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Toor Pekai, the mother of Pakistani education activist Malala Yousafzai, says she left school at a young age when she found herself the only girl in the classroom

Never too late

Malala’s mother reveals she has returned to school, to learn to read and write

By Paola Totaro on October 8, 2015

Malala Yousafzai’s mother, Toor Pekai, has spoken publicly for the first time, revealing that she has returned to school to learn to read and write — and is nagged incessantly by her daughter to do her homework.

Flanked by her husband, Ziauddin, Toor Pekai Yousafzai joined filmmaker and anthropologist Samar Minallah Khan at the Women in the World Summit in London on the third anniversary of the brutal attack on her daughter.

Speaking through an interpreter, she told a cheering audience that she left school at a young age when she found herself the only girl in the classroom, but that she is now happy and proud to be learning to read and write, and is learning English too.

“I love it very much. I enjoy reading and writing and learning, but when I come home and they have given me homework I put my bag in the corner — I say ‘I can’t be bothered,’” she laughed. “But then Malala comes home and says ‘where is your bag, have you done your homework,’ and I want to say ‘Oh it’s a bit hard!’”

The Yousafzai family are the subject of a soon-to-be released documentary by Davis Guggenheim about their new life in the UK. In a clip shown at the WITW Summit, Malala revealed, in a poignant moment, that being at school in England was sometimes difficult for her: “I find it hard to make friends. And don’t feel comfortable showing my legs … my skirt is much longer,” she said.

“My life is different to the other girls and I wonder what the other girls think of me. Some of the girls have had boyfriends. Some of them have broken up and even have new ones,” she said.

Tina Brown, founder and CEO of the WITW Summit, said she was profoundly moved by Toor Pekai’s decision to speak on such an emotional day. “So far, she has said nothing, and yet she has been a noble force in Malala’s life, as has her father.”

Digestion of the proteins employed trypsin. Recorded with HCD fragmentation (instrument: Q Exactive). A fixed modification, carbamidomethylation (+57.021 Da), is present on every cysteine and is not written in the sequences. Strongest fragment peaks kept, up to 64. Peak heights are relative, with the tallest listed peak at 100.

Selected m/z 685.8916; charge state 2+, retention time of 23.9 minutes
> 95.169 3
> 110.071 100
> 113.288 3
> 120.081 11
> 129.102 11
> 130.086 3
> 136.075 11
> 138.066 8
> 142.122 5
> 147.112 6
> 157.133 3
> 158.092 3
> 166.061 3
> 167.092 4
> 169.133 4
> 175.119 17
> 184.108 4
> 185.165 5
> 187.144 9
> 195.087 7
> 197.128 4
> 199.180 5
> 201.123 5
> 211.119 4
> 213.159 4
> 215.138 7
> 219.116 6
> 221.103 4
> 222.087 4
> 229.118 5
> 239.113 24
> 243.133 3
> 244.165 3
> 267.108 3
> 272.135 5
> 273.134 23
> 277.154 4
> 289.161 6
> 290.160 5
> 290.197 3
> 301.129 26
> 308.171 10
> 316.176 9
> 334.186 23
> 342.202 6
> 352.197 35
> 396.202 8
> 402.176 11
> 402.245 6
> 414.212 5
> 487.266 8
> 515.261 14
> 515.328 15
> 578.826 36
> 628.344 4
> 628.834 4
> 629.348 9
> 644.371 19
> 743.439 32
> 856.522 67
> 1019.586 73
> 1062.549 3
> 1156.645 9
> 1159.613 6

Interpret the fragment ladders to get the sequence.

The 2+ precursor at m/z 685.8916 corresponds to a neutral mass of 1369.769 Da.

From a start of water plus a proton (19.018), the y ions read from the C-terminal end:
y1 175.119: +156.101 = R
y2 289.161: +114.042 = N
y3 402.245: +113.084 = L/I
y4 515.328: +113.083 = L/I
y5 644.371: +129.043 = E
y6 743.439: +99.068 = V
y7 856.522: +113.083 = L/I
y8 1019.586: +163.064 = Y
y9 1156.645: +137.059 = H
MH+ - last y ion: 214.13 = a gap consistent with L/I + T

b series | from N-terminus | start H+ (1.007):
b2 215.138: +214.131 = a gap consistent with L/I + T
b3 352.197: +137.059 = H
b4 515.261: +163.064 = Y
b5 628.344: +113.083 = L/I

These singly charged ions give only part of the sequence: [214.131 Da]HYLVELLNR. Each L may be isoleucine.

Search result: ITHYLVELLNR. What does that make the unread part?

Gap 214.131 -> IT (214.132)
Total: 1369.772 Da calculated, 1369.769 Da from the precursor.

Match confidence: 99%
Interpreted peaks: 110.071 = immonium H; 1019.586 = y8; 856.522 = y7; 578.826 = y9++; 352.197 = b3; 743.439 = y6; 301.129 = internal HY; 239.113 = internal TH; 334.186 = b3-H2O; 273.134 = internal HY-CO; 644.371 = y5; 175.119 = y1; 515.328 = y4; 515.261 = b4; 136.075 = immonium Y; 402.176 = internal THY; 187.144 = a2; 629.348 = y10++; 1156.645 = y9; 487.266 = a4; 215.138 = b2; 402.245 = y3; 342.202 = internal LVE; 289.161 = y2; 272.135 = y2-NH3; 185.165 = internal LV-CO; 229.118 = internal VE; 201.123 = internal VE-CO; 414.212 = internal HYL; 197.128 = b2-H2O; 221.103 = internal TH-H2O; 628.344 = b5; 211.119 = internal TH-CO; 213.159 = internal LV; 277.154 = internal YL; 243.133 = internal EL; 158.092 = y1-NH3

Toor Pekai revealed that she did not learn about her daughter’s shooting immediately, believing initially that she had had an accident. She said she had never contemplated the possibility that harm might come to Malala, and when she understood her daughter had been shot, she felt both horror and enormous sadness for the mothers of the attackers. “It was heartbreaking, it was the most difficult, terrible thing and I just couldn’t imagine what had happened to her. God helped me to get over it but still, when I remember it is very hard.”

“I was very sad and upset about what happened to Malala and upset for the mothers of the men who did it … mothers whose sons attacked a child.”

Malala, her mother said, was always a talkative and feisty girl who came home from school to talk about education and its importance for young women. “She used to say ‘I can’t go back to the days they buried girls alive — I want to speak, I want to progress’. How could I stop a girl like her speaking out?”

Toor Pekai said that in her culture, especially in moments of disagreement or animosity, women are respected. If there was a knock on the door at night in such circumstances, she would always answer or send Malala: “I never imagined someone would hurt a child.”

Malala’s father recalled that his own parents had encouraged his education but never spoke about educating his sisters. As the father of a daughter, he had wanted to make sure that his own daughter was treated equally and that education gave girls “wings to fly”.

Malala, he said, has lost hearing, had many operations, but was always courageous and uncomplaining in her long rehabilitation. She received straight As in her exams and appears to be recovering mentally well too, he said.

Western parenting styles, observed his wife, appear to her to be loving and attentive, perhaps even a little too much so: “In our culture, our society, we leave children to other people to watch them too … there is a lot of love and passion in this country,” she said.

“Children learn from what we as parents do, not what we teach,” added her husband.

“I respect my sisters, I respect my wife: I feel more powerful when she is here beside me. There are 66 million girls not in education in the world. My message is that education for everyone must be our mission, our top goal.”